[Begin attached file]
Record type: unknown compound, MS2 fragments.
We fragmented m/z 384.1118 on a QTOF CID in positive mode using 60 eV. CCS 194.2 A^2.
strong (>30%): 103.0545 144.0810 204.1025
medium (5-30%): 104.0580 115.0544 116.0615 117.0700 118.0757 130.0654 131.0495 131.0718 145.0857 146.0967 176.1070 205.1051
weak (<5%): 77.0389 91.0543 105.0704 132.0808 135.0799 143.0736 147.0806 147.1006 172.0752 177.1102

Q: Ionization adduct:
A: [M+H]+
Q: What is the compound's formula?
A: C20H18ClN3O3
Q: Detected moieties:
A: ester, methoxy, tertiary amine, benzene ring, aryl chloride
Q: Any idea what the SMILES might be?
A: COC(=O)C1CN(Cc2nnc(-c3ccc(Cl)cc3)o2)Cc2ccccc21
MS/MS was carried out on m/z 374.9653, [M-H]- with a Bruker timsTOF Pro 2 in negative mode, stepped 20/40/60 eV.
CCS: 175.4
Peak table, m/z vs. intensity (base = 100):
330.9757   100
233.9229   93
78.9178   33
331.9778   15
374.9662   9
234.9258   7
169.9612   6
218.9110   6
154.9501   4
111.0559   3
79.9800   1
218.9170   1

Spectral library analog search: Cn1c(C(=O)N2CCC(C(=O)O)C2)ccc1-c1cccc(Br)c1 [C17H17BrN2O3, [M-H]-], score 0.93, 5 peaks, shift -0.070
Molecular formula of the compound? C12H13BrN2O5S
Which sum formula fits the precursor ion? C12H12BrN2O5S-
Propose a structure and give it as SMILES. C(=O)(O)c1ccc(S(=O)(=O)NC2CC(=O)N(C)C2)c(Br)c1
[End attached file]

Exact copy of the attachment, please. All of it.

Record type: unknown compound, MS2 fragments.
We fragmented m/z 384.1118 on a QTOF CID in positive mode using 60 eV. CCS 194.2 A^2.
strong (>30%): 103.0545 144.0810 204.1025
medium (5-30%): 104.0580 115.0544 116.0615 117.0700 118.0757 130.0654 131.0495 131.0718 145.0857 146.0967 176.1070 205.1051
weak (<5%): 77.0389 91.0543 105.0704 132.0808 135.0799 143.0736 147.0806 147.1006 172.0752 177.1102

Q: Ionization adduct:
A: [M+H]+
Q: What is the compound's formula?
A: C20H18ClN3O3
Q: Detected moieties:
A: ester, methoxy, tertiary amine, benzene ring, aryl chloride
Q: Any idea what the SMILES might be?
A: COC(=O)C1CN(Cc2nnc(-c3ccc(Cl)cc3)o2)Cc2ccccc21
MS/MS was carried out on m/z 374.9653, [M-H]- with a Bruker timsTOF Pro 2 in negative mode, stepped 20/40/60 eV.
CCS: 175.4
Peak table, m/z vs. intensity (base = 100):
330.9757   100
233.9229   93
78.9178   33
331.9778   15
374.9662   9
234.9258   7
169.9612   6
218.9110   6
154.9501   4
111.0559   3
79.9800   1
218.9170   1

Spectral library analog search: Cn1c(C(=O)N2CCC(C(=O)O)C2)ccc1-c1cccc(Br)c1 [C17H17BrN2O3, [M-H]-], score 0.93, 5 peaks, shift -0.070
Molecular formula of the compound? C12H13BrN2O5S
Which sum formula fits the precursor ion? C12H12BrN2O5S-
Propose a structure and give it as SMILES. C(=O)(O)c1ccc(S(=O)(=O)NC2CC(=O)N(C)C2)c(Br)c1